zwol zwol - 1 year ago 148
C Question

Applying alignas() to an entire struct in C

I expected it to be possible to apply alignas/_Alignas to an entire struct declaration, like this:

#include <stddef.h>
#include <stdalign.h>

struct alignas(max_align_t) S {
int field;
};

struct S s = { 0 };


but both gcc and clang reject the declaration:

(gcc 6.3)

test.c:4:8: error: expected ‘{’ before ‘_Alignas’
struct alignas(max_align_t) S {
^


(clang 3.8)

test.c:4:1: error: declaration of anonymous struct must be a definition
struct alignas(max_align_t) S {
^


What gives? Note that both compilers accept this construct if I compile the file as C++, or if
alignas
is replaced with the equivalent GCC extension,

struct __attribute__((aligned(__alignof__(max_align_t)))) S {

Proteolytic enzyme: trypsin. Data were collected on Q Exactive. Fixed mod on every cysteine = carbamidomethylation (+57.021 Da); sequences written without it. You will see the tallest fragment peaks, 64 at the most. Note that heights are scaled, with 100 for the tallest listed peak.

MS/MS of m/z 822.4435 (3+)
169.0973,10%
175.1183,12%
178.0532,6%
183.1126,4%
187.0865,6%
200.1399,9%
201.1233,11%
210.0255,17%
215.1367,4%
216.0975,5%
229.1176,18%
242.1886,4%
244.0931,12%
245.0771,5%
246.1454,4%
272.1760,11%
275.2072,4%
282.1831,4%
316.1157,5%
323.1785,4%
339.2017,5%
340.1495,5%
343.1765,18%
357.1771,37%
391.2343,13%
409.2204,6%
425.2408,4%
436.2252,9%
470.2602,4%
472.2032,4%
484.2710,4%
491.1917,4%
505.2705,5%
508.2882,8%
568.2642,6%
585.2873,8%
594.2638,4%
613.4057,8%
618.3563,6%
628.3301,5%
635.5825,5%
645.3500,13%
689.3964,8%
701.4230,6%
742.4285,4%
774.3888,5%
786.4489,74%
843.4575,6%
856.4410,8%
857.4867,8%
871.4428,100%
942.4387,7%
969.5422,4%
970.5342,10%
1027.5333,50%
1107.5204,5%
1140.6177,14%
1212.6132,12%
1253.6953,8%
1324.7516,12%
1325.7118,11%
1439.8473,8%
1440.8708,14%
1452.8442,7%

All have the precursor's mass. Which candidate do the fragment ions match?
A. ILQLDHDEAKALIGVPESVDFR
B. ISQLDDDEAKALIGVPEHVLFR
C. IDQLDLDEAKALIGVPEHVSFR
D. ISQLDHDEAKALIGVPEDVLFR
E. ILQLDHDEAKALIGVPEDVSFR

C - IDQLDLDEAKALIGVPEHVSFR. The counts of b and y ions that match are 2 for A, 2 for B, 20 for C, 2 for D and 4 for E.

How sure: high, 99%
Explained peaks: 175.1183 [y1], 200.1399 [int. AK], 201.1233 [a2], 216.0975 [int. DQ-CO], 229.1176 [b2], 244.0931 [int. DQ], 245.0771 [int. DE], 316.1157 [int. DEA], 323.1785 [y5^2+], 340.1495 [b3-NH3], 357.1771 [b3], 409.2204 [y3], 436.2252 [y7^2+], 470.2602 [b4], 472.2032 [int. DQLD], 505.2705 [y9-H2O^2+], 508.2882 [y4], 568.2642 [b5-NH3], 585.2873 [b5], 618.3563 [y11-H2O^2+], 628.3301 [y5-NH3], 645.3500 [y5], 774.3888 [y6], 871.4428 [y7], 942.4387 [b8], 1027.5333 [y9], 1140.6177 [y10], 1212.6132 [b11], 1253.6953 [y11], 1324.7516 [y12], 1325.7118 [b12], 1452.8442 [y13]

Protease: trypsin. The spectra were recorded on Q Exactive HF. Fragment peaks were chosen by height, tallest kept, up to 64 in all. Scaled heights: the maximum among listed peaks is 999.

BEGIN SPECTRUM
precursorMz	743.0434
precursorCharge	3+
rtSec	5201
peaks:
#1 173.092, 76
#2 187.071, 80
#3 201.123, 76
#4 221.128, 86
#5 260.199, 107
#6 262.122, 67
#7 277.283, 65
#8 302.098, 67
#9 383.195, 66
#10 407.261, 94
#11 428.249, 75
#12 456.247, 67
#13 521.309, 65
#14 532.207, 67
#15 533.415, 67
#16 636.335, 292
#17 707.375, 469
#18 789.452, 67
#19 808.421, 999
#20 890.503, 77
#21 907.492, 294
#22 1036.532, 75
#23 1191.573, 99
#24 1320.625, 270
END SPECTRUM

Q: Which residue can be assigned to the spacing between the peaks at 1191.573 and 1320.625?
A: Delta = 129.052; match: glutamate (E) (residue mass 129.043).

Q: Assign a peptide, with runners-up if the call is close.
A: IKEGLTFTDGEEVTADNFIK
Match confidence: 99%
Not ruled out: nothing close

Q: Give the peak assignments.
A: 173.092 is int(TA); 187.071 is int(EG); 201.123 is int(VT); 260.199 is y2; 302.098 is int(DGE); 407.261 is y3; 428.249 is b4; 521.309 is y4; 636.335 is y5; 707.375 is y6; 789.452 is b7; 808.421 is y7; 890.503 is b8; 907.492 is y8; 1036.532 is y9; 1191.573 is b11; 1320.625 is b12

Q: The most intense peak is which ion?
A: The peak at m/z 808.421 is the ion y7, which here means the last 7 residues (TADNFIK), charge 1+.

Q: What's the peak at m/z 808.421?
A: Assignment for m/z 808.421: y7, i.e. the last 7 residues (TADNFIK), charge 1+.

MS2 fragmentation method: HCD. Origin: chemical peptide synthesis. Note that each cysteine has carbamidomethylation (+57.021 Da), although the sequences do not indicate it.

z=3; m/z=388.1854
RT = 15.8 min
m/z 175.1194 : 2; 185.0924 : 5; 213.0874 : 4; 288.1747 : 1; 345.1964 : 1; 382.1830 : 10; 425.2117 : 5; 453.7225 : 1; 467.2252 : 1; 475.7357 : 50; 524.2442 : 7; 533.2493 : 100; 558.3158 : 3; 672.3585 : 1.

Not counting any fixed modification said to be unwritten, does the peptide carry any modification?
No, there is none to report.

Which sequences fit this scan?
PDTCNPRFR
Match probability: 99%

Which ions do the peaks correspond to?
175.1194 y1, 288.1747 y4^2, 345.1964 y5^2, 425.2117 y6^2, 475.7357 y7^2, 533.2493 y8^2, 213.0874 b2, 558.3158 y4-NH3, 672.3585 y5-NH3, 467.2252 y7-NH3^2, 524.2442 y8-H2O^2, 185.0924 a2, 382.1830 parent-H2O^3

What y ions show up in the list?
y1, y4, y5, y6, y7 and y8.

int field;
};


Also note that the other plausible placements of
alignas
,

alignas(max_align_t) struct S { ... };
struct S alignas(max_align_t) { ... };
struct S { ... } alignas(max_align_t);


also throw syntax errors (albeit different ones).

Answer Source

C11 is not very clear on these things, but a consensus has emerged how this is to be interpreted. C17 will have some of this clarified. The idea of not allowing types to be aligned is that there should never be different alignment requirements for compatible types between compilation units. If you want to force the alignment of a struct type, you'd have to impose an alignment on the first member. By that you'd create an incompatible type.

The start of the "Constraint" section as voted by the committee reads:

An alignment specifier shall appear only in the declaration specifiers of a declaration, or in the specifier-qualifier list of a member declaration, or in the type name of a compound literal. An alignment specifier shall not be used in conjunction with either of the storage-class specifiers typedef or register, nor in a declaration of a function or bit-field.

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